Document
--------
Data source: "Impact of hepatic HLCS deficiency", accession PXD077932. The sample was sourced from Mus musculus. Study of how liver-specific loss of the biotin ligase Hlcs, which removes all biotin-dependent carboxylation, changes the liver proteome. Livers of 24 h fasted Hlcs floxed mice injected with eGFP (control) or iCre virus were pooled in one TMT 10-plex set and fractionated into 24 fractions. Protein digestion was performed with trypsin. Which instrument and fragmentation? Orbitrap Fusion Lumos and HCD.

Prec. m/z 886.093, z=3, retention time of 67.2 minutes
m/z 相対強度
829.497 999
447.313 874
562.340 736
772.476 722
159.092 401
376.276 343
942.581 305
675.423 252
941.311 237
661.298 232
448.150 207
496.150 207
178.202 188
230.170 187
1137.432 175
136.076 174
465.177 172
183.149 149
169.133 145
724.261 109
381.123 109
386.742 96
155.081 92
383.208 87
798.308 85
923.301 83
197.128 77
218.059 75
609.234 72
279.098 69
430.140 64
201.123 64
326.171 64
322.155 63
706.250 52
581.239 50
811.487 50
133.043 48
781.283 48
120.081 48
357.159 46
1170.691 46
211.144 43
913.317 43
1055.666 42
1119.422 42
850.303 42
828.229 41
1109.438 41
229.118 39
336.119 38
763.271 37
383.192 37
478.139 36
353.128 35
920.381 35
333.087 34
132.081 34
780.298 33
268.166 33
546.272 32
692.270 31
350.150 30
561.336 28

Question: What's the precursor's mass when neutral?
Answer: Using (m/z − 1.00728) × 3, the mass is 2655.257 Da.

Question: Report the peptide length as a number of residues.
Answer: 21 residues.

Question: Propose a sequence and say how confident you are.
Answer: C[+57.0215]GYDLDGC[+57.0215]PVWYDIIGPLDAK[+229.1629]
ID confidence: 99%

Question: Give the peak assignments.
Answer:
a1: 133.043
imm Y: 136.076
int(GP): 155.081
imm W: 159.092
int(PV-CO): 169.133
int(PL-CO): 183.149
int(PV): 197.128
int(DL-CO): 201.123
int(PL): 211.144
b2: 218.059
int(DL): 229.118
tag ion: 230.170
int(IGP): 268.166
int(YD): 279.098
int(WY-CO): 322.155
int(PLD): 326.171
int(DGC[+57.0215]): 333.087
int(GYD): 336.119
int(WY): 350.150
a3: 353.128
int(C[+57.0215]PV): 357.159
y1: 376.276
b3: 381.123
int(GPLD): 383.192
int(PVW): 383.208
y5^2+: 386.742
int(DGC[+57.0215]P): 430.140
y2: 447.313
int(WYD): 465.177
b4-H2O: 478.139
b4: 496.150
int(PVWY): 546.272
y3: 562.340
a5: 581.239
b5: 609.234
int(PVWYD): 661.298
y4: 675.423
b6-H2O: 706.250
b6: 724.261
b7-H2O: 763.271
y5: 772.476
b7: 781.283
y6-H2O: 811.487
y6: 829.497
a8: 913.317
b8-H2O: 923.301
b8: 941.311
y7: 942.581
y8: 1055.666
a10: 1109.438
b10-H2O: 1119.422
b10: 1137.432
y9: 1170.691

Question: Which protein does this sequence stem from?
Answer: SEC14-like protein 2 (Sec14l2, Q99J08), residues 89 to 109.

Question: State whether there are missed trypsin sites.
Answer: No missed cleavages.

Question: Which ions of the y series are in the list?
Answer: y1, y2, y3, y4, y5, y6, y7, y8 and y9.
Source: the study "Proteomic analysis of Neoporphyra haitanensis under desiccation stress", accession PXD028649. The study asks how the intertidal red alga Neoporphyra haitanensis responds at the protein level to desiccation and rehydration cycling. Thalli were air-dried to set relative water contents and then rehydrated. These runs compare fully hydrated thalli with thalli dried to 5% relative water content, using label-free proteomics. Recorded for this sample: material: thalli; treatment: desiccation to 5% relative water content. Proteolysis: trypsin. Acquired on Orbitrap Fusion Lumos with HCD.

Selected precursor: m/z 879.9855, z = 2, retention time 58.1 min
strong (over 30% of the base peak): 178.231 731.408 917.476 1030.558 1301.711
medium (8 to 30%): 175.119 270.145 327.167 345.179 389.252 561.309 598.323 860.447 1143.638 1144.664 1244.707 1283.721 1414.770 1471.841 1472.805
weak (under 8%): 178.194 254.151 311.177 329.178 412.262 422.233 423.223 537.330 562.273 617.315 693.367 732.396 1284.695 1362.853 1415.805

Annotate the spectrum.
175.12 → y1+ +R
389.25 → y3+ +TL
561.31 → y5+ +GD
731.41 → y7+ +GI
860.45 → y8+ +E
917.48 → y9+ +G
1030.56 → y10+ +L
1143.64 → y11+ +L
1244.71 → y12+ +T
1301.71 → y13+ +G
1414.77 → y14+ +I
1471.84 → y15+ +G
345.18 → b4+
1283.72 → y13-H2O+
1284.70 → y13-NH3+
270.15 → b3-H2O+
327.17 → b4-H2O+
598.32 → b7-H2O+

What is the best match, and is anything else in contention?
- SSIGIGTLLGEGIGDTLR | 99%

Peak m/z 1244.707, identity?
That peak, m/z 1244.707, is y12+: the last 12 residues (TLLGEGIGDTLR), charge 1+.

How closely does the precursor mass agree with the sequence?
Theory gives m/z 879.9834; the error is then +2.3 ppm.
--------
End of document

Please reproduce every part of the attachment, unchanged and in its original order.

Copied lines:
Data source: "Impact of hepatic HLCS deficiency", accession PXD077932. The sample was sourced from Mus musculus. Study of how liver-specific loss of the biotin ligase Hlcs, which removes all biotin-dependent carboxylation, changes the liver proteome. Livers of 24 h fasted Hlcs floxed mice injected with eGFP (control) or iCre virus were pooled in one TMT 10-plex set and fractionated into 24 fractions. Protein digestion was performed with trypsin. Which instrument and fragmentation? Orbitrap Fusion Lumos and HCD.

Prec. m/z 886.093, z=3, retention time of 67.2 minutes
m/z 相対強度
829.497 999
447.313 874
562.340 736
772.476 722
159.092 401
376.276 343
942.581 305
675.423 252
941.311 237
661.298 232
448.150 207
496.150 207
178.202 188
230.170 187
1137.432 175
136.076 174
465.177 172
183.149 149
169.133 145
724.261 109
381.123 109
386.742 96
155.081 92
383.208 87
798.308 85
923.301 83
197.128 77
218.059 75
609.234 72
279.098 69
430.140 64
201.123 64
326.171 64
322.155 63
706.250 52
581.239 50
811.487 50
133.043 48
781.283 48
120.081 48
357.159 46
1170.691 46
211.144 43
913.317 43
1055.666 42
1119.422 42
850.303 42
828.229 41
1109.438 41
229.118 39
336.119 38
763.271 37
383.192 37
478.139 36
353.128 35
920.381 35
333.087 34
132.081 34
780.298 33
268.166 33
546.272 32
692.270 31
350.150 30
561.336 28

Question: What's the precursor's mass when neutral?
Answer: Using (m/z − 1.00728) × 3, the mass is 2655.257 Da.

Question: Report the peptide length as a number of residues.
Answer: 21 residues.

Question: Propose a sequence and say how confident you are.
Answer: C[+57.0215]GYDLDGC[+57.0215]PVWYDIIGPLDAK[+229.1629]
ID confidence: 99%

Question: Give the peak assignments.
Answer:
a1: 133.043
imm Y: 136.076
int(GP): 155.081
imm W: 159.092
int(PV-CO): 169.133
int(PL-CO): 183.149
int(PV): 197.128
int(DL-CO): 201.123
int(PL): 211.144
b2: 218.059
int(DL): 229.118
tag ion: 230.170
int(IGP): 268.166
int(YD): 279.098
int(WY-CO): 322.155
int(PLD): 326.171
int(DGC[+57.0215]): 333.087
int(GYD): 336.119
int(WY): 350.150
a3: 353.128
int(C[+57.0215]PV): 357.159
y1: 376.276
b3: 381.123
int(GPLD): 383.192
int(PVW): 383.208
y5^2+: 386.742
int(DGC[+57.0215]P): 430.140
y2: 447.313
int(WYD): 465.177
b4-H2O: 478.139
b4: 496.150
int(PVWY): 546.272
y3: 562.340
a5: 581.239
b5: 609.234
int(PVWYD): 661.298
y4: 675.423
b6-H2O: 706.250
b6: 724.261
b7-H2O: 763.271
y5: 772.476
b7: 781.283
y6-H2O: 811.487
y6: 829.497
a8: 913.317
b8-H2O: 923.301
b8: 941.311
y7: 942.581
y8: 1055.666
a10: 1109.438
b10-H2O: 1119.422
b10: 1137.432
y9: 1170.691

Question: Which protein does this sequence stem from?
Answer: SEC14-like protein 2 (Sec14l2, Q99J08), residues 89 to 109.

Question: State whether there are missed trypsin sites.
Answer: No missed cleavages.

Question: Which ions of the y series are in the list?
Answer: y1, y2, y3, y4, y5, y6, y7, y8 and y9.
Source: the study "Proteomic analysis of Neoporphyra haitanensis under desiccation stress", accession PXD028649. The study asks how the intertidal red alga Neoporphyra haitanensis responds at the protein level to desiccation and rehydration cycling. Thalli were air-dried to set relative water contents and then rehydrated. These runs compare fully hydrated thalli with thalli dried to 5% relative water content, using label-free proteomics. Recorded for this sample: material: thalli; treatment: desiccation to 5% relative water content. Proteolysis: trypsin. Acquired on Orbitrap Fusion Lumos with HCD.

Selected precursor: m/z 879.9855, z = 2, retention time 58.1 min
strong (over 30% of the base peak): 178.231 731.408 917.476 1030.558 1301.711
medium (8 to 30%): 175.119 270.145 327.167 345.179 389.252 561.309 598.323 860.447 1143.638 1144.664 1244.707 1283.721 1414.770 1471.841 1472.805
weak (under 8%): 178.194 254.151 311.177 329.178 412.262 422.233 423.223 537.330 562.273 617.315 693.367 732.396 1284.695 1362.853 1415.805

Annotate the spectrum.
175.12 → y1+ +R
389.25 → y3+ +TL
561.31 → y5+ +GD
731.41 → y7+ +GI
860.45 → y8+ +E
917.48 → y9+ +G
1030.56 → y10+ +L
1143.64 → y11+ +L
1244.71 → y12+ +T
1301.71 → y13+ +G
1414.77 → y14+ +I
1471.84 → y15+ +G
345.18 → b4+
1283.72 → y13-H2O+
1284.70 → y13-NH3+
270.15 → b3-H2O+
327.17 → b4-H2O+
598.32 → b7-H2O+

What is the best match, and is anything else in contention?
- SSIGIGTLLGEGIGDTLR | 99%

Peak m/z 1244.707, identity?
That peak, m/z 1244.707, is y12+: the last 12 residues (TLLGEGIGDTLR), charge 1+.

How closely does the precursor mass agree with the sequence?
Theory gives m/z 879.9834; the error is then +2.3 ppm.